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Remote Selling: The Sales Process for Selling Remotely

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Selling remotely means a slightly different approach to your sales process, and you'll have to make adjustments accordingly. Attempting to directly transfer your sales process from in-person to online won't work. In this episode, you'll learn some of the nuance that goes along with selling remotely, and how to update your sales process accordingly. 

Up next…

Check out the four sales fundamentals every top performer masters, how to use value-based selling to increase your leverage, and how to improve your remote selling skills as the world becomes more virtual.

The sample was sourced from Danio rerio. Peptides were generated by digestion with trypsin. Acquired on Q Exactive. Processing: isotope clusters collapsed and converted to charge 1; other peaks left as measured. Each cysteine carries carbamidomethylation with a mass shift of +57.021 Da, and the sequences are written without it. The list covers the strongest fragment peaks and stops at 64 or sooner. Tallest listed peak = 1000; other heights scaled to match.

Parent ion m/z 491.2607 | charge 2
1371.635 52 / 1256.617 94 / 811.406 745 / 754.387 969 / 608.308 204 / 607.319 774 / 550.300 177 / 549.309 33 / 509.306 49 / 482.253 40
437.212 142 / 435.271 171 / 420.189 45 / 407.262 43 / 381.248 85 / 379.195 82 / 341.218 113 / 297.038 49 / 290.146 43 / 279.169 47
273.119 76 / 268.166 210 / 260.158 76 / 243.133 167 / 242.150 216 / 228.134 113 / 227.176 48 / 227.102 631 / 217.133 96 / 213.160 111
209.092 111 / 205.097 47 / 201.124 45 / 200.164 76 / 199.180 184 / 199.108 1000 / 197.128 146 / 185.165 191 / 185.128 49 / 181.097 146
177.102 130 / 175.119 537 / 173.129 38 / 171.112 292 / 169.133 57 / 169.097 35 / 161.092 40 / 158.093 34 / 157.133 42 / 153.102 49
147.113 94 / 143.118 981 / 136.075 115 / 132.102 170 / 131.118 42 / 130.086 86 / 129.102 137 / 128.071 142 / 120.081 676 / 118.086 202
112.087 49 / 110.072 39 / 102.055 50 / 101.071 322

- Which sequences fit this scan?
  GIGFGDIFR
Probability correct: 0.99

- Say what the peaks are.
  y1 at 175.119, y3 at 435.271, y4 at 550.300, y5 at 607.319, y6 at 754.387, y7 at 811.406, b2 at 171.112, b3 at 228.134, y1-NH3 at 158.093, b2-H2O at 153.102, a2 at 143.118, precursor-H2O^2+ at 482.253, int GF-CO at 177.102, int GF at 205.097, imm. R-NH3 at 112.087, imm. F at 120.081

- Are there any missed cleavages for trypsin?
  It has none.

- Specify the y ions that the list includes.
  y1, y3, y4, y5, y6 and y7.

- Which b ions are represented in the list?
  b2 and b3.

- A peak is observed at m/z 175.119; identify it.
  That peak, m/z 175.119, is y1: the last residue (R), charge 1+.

For more information on remote selling and a complete list of links mentioned in this podcast, visit this remote selling article on our website.


Remote Selling: The Sales Process for Selling Remotely:

Full Transcript

I’m recording this on April 6th, 2020 about a month after the coronavirus pandemic lockdown started. Schools across the world have suddenly been shocked into adapting to an online education model from K through 12 to higher ed teachers are having to figure out how to deliver quality education in a remote setting. What they’re learning is that it’s not a direct one-to-one translation. You can’t simply take a regular class and expect everything to be the same online. The core issue at hand has to do with time and space, as in what happens when we’re not all in the same place at the same time? Online education can shift the same time, same place model to two separate types of education, synchronous and asynchronous. You can think of it like the difference between going to class and reading a book. In one Washington Post article, a college professor talks about how hard it is for his students to make it through a lecture that’s over 20 minutes. In person though most lectures are an hour or more.